View Full Version : Explaining virial equilibrium to nonprofessional astronomers

weltevredenkaroo

2013-Dec-07, 08:54 PM

Virial processes are key factors in star and galaxy cluster formation, yet go virtually unmentioned in even the most knowledgeable amateur or hobbyist forums. I'm doing an article re. IC 1613 for that readership and would like to describe virial equilibrium as 'the total of all energies exerting outward pressure on a body of mass balancing the sum of all energies exerting inward pressure from it.' I know this oversimplifies, yet I also need to get around the fear-of-physics and mathophobia of many readers. Suggestions for improvement welcomed.

No nonscientific dictionary I have lists the word 'virial', and even the Online Etymology Dictionary with 20-odd resources in several languages draws a blank. Wiki moves into 'canonical partition finctions' and 'Hamiltonian energy operators' within the first 2 paragraphs. This will not do for Cloudy Nights and Astromart devotees, yet discussing an object like a starburst dwarf irregular whose activity is readily seen by hobby astronomers requires more than 'I saw it, too'.

Thanks for your suggestions, Dana in S Africa

ngc3314

2013-Dec-07, 10:12 PM

As a start, how about:

The physics of statistical processes shows that when a group of objects is held together by their own mutual gravitational attraction, they approach a specific relation between their total kinetic and potential energy, known as the virial theorem -which is to say, a specified balance between their positions and velocities. This is a standard way to estimate the masses of star clusters and galaxies - of the positions, velocities, and total mass, if we know two we can often derive the third. The positions and velocities are more or less observable, except for projection effects from not knowing where the object is along the line of sight or its direction of motion, but if there are enough objects in a system an average is useful. An early application of the virial theorem in astronomy was Fritz Zwicky's 1937 discovery (http://articles.adsabs.harvard.edu/cgi-bin/nph-iarticle_query?1937ApJ....86..217Z&data_type=PDF_H IGH&whole_paper=YES&type=PRINTER&filetype=.pdf[/url) that the Coma cluster of galaxies contains vastly more mass then we can account for with its visible contents.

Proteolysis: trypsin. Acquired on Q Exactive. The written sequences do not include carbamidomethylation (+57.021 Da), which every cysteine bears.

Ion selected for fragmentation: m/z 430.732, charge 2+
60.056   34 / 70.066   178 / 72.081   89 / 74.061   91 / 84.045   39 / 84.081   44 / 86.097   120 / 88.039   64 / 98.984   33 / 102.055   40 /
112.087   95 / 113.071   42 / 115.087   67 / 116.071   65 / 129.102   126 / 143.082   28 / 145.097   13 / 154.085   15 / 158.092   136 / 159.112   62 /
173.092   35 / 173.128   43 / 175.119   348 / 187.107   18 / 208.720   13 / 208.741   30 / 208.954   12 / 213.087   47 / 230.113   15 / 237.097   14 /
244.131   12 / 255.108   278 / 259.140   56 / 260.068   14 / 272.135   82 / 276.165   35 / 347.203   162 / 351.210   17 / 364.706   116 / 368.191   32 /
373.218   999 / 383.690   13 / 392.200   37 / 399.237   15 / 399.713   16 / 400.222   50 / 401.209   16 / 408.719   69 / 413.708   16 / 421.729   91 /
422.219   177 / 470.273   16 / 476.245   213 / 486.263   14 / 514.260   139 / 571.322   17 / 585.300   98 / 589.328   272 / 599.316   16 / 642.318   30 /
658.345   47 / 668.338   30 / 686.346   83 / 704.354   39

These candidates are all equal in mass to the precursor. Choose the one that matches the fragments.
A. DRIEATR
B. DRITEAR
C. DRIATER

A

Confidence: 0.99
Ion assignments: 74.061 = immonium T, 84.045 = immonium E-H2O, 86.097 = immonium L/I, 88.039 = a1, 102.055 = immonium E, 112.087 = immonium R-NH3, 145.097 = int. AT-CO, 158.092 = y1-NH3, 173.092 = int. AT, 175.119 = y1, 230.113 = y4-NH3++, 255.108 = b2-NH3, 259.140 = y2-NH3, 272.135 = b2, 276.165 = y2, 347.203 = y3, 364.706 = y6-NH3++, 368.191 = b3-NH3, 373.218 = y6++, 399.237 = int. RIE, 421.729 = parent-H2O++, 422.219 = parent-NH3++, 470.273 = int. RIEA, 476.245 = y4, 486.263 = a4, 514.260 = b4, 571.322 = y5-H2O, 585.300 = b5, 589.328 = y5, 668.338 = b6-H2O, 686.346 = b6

(I may have overshot the target level but maybe that's useful)

chornedsnorkack

2013-Dec-07, 10:33 PM

Maybe look at it this way:

A test body on a circular orbit around a point mass has at all times kinetic energy equal to one half the potential energy;

One test body on an elliptical orbit does not have such an equality. As an end member, note that a body in periapse of a very elliptic orbit has kinetic energy almost equal to potential energy.

Is it easy to demonstrate by Kepler laws that the time average kinetic energy is exactly half of the time average of potential energy?

(That takes care of point masses only... not general mas distributions).

Jeff Root

2013-Dec-08, 10:48 PM

As a general principle, I think you can completely avoid both

jargon and math at the cost of a slightly longer, more detailed

explanation. Just introduce simple ideas one at a time, in a

logical order, and link them together with a clear narrative,

and you should be fine.

-- Jeff, in Minneapolis

Ken G

2013-Dec-08, 11:23 PM

This is how I would put it. In any bound system (gravitational or otherwise, but in astronomy we care about gravity so you could specify that if you like), there are two ways that the key concept of energy appears. One is the concept of kinetic energy, which is the energy associated with motion. Given Galileo's law of inertia, an energy of motion should be associated with an energy that is trying to make a system fly apart. The second is the concept of potential energy, which is the energy associated with the attractive forces creating the binding. Given that the force is attractive, this energy should be associated with a tendency for the system to fall into itself. So then ask, why doesn't the first make the system fly apart, and why doesn't the second make it fall into itself? Of course, because they are both trying to happen, neither does, and instead a balance between the energies is acheived. In detail, the potential energy works out to be twice the kinetic, on average, but that's for the mathematically inclined, it's probably enough to say they reach a kind of balance where they are both important. Then you can point out that for a system of a given total mass, the kinetic energy relates to the speed of the particles, whereas the potential energy relates to the size of the system, so a virialized system has a given connection between the particle speed and the size of the system, but this connection is different for different masses so that brings in what ngc3314 was saying.